Then at the end of the Gospel Jesus is telling the disciples about how he is going to send the Holy Spirit upon them. That’s his promise. In the first chapters of Acts, also written by Luke, we read about how they all continued with one accord in prayer and supplication. They kept at that for days. Then, on the day of Pentecost, they were all filled with the Holy Spirit. So right at the beginning: the good news of answered prayer. And right at the end: the same good news. These are the bookends of the Gospel that tell how God responds to the cry of his people. And all through the Gospel that’s what we read about.

Answered prayer in Jesus’ life

Think of answered prayer in Jesus’ life. Only Luke tells us that at the time of his baptism Jesus was praying. What was he praying for? For a sign? For equipping for his ministry? For the favor of God upon him? All three. And as he prayed the Holy Spirit came in power to equip him for his ministry. He prayed all night on the night before he chose his twelve disciples. What was he praying for then? “Father, which ones?” And praying that they’d be equipped, each one? His prayer was answered.

The next day he chose the twelve who became the key persons in the future of his kingdom. He was praying, Luke tells us, just before he asked the disciples, “Who do people say that I am?” They gave their answers. And when he said, “Who do you say that I am?,” Peter made his great confession, “You are the Christ, the Son of the living God.” I wonder what Jesus had been praying. Maybe “Father, open their eyes. Help them to see who I really am.” His prayer was answered.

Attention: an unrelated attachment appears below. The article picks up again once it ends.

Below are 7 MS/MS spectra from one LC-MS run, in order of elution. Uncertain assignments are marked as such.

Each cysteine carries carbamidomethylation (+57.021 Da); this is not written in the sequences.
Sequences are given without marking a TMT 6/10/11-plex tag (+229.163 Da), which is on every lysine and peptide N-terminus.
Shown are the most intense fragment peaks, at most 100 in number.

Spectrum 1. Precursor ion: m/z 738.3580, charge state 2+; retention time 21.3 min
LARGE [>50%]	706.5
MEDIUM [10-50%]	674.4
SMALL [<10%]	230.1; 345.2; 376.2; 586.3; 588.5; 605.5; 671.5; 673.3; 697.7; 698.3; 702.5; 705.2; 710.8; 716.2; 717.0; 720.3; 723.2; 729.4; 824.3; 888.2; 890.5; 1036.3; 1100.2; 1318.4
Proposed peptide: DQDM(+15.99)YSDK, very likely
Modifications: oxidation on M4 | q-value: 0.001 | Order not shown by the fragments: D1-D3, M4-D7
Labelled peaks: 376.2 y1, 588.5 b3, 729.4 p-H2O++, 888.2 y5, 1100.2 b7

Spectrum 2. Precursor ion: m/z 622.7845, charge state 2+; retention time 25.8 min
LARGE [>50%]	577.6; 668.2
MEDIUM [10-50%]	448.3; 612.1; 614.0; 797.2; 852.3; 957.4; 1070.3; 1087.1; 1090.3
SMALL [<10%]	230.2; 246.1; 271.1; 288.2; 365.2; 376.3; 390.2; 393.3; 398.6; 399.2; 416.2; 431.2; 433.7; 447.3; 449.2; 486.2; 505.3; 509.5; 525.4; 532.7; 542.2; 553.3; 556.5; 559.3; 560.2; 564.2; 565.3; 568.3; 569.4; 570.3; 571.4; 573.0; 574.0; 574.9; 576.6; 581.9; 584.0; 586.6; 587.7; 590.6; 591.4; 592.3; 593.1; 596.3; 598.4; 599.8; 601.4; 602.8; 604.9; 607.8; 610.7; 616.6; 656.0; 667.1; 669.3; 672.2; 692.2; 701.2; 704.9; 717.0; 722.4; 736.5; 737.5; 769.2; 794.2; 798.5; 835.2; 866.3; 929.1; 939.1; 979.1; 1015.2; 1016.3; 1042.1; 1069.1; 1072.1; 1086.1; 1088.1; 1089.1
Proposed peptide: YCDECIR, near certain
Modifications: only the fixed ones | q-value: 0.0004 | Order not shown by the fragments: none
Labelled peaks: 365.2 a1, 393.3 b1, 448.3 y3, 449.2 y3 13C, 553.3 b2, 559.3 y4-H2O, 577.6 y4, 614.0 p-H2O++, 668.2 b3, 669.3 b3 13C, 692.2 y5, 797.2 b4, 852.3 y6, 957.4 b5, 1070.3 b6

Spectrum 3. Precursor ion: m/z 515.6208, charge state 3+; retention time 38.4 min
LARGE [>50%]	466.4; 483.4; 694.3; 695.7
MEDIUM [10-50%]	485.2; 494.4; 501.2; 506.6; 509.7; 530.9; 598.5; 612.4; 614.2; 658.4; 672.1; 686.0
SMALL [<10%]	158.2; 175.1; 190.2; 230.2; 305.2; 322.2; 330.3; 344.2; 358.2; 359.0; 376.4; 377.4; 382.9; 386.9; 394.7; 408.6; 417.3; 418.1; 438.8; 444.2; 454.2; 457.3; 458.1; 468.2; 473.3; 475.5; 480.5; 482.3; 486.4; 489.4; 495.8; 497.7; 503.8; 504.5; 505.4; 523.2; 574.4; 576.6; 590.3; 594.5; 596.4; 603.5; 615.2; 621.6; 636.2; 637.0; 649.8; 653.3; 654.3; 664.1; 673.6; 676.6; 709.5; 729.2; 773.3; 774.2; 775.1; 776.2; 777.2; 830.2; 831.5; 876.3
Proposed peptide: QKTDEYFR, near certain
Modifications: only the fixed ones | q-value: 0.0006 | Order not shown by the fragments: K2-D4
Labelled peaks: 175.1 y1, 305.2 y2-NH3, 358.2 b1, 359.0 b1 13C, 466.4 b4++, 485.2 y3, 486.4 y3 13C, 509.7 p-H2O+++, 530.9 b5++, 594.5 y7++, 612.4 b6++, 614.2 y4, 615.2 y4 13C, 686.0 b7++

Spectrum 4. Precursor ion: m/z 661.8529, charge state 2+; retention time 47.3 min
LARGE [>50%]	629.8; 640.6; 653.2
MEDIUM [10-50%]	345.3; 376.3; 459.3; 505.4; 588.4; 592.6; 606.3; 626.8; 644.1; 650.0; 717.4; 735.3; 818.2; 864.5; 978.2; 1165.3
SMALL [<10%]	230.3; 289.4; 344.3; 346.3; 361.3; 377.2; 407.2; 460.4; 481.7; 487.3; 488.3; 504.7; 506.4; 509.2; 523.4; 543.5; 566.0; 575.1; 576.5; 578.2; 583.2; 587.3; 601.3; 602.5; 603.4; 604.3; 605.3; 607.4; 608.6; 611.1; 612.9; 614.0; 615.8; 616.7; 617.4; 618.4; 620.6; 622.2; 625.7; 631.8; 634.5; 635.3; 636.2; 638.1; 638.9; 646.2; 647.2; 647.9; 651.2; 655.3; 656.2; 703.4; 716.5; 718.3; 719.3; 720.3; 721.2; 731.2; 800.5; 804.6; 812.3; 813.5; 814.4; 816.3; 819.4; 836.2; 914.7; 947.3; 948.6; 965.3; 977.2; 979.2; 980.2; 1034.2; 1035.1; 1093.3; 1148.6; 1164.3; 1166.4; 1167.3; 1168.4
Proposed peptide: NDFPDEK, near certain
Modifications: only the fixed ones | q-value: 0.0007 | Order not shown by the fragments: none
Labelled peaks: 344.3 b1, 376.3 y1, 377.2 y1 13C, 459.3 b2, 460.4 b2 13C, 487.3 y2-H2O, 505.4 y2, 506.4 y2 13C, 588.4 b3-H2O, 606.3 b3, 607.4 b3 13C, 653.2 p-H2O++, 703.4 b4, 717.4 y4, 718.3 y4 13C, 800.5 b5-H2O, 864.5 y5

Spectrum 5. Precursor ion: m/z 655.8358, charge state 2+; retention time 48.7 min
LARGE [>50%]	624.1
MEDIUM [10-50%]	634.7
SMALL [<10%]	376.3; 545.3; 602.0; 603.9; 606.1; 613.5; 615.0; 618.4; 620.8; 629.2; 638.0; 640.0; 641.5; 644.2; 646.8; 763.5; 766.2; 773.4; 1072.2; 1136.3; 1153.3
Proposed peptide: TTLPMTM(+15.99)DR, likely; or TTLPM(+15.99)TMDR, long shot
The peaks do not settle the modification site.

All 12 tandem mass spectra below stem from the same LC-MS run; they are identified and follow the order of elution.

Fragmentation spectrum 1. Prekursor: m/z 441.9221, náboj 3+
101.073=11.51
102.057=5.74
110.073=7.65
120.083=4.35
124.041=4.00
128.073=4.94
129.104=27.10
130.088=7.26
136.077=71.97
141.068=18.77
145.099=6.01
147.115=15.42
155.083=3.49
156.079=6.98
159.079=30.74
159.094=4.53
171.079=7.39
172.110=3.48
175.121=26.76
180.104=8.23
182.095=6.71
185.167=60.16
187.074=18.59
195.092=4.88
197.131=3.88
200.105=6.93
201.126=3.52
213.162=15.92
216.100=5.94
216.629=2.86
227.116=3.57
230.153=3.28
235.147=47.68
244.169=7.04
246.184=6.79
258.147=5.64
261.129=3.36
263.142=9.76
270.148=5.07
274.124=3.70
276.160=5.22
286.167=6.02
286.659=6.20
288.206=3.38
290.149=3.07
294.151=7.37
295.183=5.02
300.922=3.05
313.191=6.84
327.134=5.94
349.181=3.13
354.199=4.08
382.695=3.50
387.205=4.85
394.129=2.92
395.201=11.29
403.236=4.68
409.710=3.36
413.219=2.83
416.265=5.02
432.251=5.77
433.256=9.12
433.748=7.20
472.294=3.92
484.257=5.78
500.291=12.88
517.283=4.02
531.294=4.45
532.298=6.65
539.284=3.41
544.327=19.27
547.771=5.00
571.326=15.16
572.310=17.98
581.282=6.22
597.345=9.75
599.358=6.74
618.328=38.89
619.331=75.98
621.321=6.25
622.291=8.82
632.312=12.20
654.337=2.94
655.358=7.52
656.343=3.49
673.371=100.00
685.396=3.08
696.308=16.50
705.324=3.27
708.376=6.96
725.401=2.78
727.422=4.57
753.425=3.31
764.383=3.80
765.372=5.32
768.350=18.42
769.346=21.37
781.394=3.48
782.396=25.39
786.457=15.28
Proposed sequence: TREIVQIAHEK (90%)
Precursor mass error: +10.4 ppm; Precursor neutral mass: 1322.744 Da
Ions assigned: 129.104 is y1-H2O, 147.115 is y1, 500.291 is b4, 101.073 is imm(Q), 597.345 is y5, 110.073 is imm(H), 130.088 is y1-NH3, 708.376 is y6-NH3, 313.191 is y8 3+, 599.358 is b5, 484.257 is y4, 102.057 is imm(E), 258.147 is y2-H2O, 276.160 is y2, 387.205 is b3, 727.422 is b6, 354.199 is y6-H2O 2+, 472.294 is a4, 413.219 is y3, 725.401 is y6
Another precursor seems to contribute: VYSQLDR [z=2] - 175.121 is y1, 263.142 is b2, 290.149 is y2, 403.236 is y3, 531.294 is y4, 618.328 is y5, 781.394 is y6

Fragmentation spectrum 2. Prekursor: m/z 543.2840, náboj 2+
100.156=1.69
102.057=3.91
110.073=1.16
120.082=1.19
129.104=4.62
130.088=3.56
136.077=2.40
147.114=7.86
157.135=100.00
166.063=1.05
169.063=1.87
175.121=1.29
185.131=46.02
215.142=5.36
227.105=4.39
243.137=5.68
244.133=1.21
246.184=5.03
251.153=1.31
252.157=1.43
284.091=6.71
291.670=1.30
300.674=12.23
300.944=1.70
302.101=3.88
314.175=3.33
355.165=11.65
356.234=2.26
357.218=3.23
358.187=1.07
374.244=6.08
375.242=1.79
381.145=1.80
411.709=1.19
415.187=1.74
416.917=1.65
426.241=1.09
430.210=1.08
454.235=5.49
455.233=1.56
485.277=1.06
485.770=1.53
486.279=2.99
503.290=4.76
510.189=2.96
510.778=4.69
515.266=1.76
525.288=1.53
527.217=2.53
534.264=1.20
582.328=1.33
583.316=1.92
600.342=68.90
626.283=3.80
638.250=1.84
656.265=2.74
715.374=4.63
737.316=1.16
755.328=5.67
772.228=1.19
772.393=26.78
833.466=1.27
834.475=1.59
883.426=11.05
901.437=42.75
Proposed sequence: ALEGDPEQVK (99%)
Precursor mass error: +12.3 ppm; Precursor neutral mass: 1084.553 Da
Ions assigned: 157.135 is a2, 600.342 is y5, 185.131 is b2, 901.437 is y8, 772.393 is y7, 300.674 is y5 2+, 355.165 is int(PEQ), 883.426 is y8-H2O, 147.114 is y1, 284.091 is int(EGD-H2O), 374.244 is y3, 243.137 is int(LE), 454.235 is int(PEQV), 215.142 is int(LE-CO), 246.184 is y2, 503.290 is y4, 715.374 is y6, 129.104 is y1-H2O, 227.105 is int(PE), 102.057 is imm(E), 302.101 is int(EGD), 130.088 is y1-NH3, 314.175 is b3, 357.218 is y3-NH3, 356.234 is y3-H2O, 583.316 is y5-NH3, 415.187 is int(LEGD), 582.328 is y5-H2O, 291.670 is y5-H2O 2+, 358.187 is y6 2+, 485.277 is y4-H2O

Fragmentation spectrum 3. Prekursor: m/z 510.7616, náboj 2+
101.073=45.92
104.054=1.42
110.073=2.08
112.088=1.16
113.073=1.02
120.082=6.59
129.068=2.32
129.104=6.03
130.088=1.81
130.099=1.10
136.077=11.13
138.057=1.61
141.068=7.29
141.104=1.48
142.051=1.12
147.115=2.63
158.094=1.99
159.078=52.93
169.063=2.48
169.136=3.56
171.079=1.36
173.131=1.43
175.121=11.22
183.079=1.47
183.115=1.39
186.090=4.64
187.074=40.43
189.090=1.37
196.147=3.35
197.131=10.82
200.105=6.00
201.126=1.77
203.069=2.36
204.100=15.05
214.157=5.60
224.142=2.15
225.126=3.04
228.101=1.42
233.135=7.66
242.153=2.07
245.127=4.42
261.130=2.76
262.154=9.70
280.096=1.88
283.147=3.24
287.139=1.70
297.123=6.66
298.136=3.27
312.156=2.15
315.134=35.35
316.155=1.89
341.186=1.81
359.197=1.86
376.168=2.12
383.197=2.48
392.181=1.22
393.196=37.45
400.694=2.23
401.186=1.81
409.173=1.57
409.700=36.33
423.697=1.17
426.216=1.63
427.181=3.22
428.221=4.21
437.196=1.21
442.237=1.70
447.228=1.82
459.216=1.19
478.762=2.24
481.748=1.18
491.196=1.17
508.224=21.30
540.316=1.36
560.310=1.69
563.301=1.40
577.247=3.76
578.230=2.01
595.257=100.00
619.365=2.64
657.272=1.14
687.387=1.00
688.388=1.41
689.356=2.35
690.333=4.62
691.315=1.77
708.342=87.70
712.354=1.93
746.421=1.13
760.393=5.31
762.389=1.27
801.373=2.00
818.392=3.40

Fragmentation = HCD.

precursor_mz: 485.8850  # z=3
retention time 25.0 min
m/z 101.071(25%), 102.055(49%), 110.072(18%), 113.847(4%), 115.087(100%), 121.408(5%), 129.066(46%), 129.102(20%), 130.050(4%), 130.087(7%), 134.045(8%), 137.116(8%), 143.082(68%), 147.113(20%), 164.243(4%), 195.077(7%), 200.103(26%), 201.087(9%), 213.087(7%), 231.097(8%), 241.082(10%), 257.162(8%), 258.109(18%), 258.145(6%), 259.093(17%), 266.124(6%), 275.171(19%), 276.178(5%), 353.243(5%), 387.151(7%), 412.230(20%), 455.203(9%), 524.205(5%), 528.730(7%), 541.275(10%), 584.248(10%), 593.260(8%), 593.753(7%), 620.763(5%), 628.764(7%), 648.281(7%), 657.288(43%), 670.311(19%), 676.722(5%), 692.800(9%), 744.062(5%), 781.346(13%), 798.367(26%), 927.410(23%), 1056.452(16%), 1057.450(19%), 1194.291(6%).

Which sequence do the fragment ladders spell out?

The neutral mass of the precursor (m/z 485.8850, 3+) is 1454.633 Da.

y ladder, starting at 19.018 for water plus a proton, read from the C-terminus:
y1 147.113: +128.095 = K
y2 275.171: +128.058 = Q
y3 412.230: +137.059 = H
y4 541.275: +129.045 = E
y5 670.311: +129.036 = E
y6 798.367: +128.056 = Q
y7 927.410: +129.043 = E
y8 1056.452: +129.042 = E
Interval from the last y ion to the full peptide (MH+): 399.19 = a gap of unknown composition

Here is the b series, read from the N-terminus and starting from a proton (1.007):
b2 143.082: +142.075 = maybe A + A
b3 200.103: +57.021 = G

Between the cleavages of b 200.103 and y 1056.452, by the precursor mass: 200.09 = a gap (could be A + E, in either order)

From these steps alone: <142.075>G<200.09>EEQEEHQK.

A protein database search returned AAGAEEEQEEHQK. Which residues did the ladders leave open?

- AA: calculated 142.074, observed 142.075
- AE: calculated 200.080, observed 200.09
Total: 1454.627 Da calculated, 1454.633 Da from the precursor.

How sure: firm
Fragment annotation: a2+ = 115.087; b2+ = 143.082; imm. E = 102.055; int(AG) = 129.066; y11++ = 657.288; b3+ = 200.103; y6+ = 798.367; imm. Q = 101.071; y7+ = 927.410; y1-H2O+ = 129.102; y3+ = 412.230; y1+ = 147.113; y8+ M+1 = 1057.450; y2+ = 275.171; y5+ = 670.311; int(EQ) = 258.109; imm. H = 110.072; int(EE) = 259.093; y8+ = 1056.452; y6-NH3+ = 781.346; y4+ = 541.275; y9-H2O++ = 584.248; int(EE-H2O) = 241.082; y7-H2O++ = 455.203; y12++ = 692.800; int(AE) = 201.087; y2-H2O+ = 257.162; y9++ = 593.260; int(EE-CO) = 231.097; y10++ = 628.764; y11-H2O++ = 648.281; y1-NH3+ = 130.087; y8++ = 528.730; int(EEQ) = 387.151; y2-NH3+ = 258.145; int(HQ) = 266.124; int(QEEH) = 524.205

He was praying on the Mount of Transfiguration. What was he asking then? That his glory would be revealed to these three who had come up with him, that he’d have an understanding about what was ahead in his ministry as he met there with Moses and Elijah? His prayer was heard. And then only Luke tells us that just before he taught the disciples the Lord’s Prayer he had been praying. I wonder what he was asking then. “Father, give them a hunger to learn how to pray”? “Teach them to pray”? “Show me how I can encourage them in this”? And right after he finishes praying the disciples say, “Lord, teach us to pray as John taught his disciples.” So we see in Jesus’ experience throughout the Gospel the good news that God answers prayer.

Answered prayer in Jesus’ teaching and ministry